Louth’s All-Ireland football championship winning team of 1957 were honoured in Ardee today – as players, relatives and supporters came out to pay tribute to the wondrous achievement that marks it’s 60th anniversary this year.
Former players Patsy Coleman, Jim McArdle, Jim Roe, Jim McDonnell, Kevin Beahan, Sean Og Flood and Frank Lynch were reacquainted with the famous trophy at the ceremony on Market Street in the town.
The tribute, which was organised by Ardee Municipal Cathaoirleach Dolores Minogue, saw a big crowd turn out for the tree planting which came after speeches from – amongst others – Minogue, Louth GAA chairman Des Halpenny, Ardee St Marys chairman Mickey Rooney and GAA President Aogán Ó Fearghaíl.
The triumph is closely associated with Mid-Louth. Infact, there were eight players based in the area part of the panel that beat Cork at Croke Park that year – Kevin Beahan, Patsy Coleman, Dermot O’Brien, Jim Roe, Barney McCoy and Aidan Magennis of Ardee St Marys were joined by Ollie Reilly (Hunterstown Rovers) and Tom Conlon (Stabannon Parnells).
Vice-captain on the day of the All-Ireland triumph, Patsy Coleman received the Sam Maguire from Ó Fearghaíl today, while he passed on the speech duties to Beahan.
“Mid-Louth produced many fine players over the years and I hope that they produce them again,” Beahan said in a short speech. “It is a great gesture to have this tree planted. Some of our own trees have fallen – members – we do remember them. We are proud to have this lasting memento.”
Ó Fearghaíl brought with him the Sam Maguire trophy and it was an emotional moment when Coleman and the other former players got their hands on the iconic cup in front of family, friends and supporters. Players who are no longer with us, such as Reilly, Stephen White and captain O’Brien, were represented at the event by family members.
The commemoration was the brainchild of local councillor Minogue who, after the idea was dismissed at local council level, worked tirelessly to ensure the achievements of the great team were honoured.
“We faced many barriers in making today happen but I would like to acknowledge that the president accepted our invite on the first phone call. We are very honoured,” Minogue said.
“The GAA plays a massive role in every town and village the length and breadth of Ireland. I am proud to say that seven of that team are fellow Ardonians and we are very proud to honour each and every one member of that team.”
“I am especially honoured to welcome many of the team, their families and the families of those who are no longer with us.
“It was a struggle to bring this idea to fruition but the support and encouragement shown by the Ardee Traders, Ardee St Marys, members of the team of 1957 and the general public – they like me see the significance of the tree – and it will flourish here in Ardee in memory of the 1957 team of whom we as a county are so proud of.”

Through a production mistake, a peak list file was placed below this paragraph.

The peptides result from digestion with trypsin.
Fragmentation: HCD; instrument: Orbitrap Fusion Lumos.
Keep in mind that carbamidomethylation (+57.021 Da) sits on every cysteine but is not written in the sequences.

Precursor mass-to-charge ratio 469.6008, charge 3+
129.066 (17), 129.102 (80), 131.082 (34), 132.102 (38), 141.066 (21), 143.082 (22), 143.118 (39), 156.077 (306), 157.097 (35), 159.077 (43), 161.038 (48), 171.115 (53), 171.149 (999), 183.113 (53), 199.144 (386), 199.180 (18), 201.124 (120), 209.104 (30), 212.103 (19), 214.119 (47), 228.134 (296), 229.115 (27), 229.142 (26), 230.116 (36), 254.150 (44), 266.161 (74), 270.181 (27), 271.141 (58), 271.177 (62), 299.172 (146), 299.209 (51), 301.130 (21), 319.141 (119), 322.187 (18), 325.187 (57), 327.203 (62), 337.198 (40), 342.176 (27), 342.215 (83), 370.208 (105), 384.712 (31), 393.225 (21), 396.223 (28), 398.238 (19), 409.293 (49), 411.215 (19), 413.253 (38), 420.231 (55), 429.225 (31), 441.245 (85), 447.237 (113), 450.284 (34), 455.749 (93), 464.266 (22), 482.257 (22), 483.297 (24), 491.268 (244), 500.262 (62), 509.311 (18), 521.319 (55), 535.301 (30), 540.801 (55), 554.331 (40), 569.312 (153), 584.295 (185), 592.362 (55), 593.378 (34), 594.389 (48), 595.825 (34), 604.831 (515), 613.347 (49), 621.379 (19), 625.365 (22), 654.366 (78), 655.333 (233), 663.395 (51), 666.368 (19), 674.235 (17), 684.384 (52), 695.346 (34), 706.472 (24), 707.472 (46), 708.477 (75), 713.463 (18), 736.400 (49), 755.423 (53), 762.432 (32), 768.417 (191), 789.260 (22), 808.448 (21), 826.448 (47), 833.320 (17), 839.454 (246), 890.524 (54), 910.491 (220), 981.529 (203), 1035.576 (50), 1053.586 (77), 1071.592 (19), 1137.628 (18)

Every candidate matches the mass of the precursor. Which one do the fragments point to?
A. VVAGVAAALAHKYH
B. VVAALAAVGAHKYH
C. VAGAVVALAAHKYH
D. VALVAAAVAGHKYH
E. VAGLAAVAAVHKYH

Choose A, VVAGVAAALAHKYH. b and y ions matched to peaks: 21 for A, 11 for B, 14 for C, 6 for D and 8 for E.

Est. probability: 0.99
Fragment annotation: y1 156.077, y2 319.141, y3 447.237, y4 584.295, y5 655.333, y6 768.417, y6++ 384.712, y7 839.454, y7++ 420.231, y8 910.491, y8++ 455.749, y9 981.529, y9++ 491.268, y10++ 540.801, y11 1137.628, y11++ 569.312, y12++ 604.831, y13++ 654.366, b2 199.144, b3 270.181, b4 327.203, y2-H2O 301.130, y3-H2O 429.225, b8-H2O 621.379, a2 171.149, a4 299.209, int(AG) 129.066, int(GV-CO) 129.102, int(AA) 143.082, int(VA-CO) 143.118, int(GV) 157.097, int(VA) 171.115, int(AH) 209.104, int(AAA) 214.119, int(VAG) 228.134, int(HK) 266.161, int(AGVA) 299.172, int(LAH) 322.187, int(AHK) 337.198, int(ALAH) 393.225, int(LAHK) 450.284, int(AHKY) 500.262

Among the GAA officials present were Louth County Board chairman and John Mitchels man Des Halpenny who praised the All-Ireland winning side and said the tree was a symbol not just of remembrance but one of growth.
“This is a celebration of the greatest achievement in the GAA – and that is to win an All-Ireland. Back then, there was no room for mistakes. For the smallest county to emerge victorious against the biggest – that was a remarkable achievement,” he said.
“The tree will be here for future generations – not just to commemorate and remember the 1957 team but to celebrate the GAA in the area. It’s a symbol of growth and that’s what we want to do in Louth GAA – to grow and flourish.”
Also speaking to the assembled crowd was GAA chief Ó Fearghaíl. He said, “When you see over 100 people gathered on the side of a very busy street to commemorate the achievement of 60 years ago, it just shows the fantastic connection that the GAA has – and of course, the Sam Maguire Cup and its iconic imagery.
“The players were wonderful ambassadors for you and it’s great to see so many here looking like they still could tog out, still play a part. The real special people is the magnificent players and the family members of those who have passed.
“You worn the green jersey of Leinster and they wore the blue of Munster. It was a wonderful occasion. A tree is a wonderful monument of the future. The young people have to be inspired by this tree.”
Minogue’s idea was backed by local bodies including the Ardee Traders & Business Association. Chair Hughie O’Neill remarked, “Unfortunately, Sam won’t be staying today but hopefully he will be back to take up a residency in Louth sometime soon. 60 years is a long time to wait.”
“It’s great to have this tree planted here in Ardee for years to come. It may not be a Mighty Oak but it will always represent Louth’s mighty men of 1957,” he added.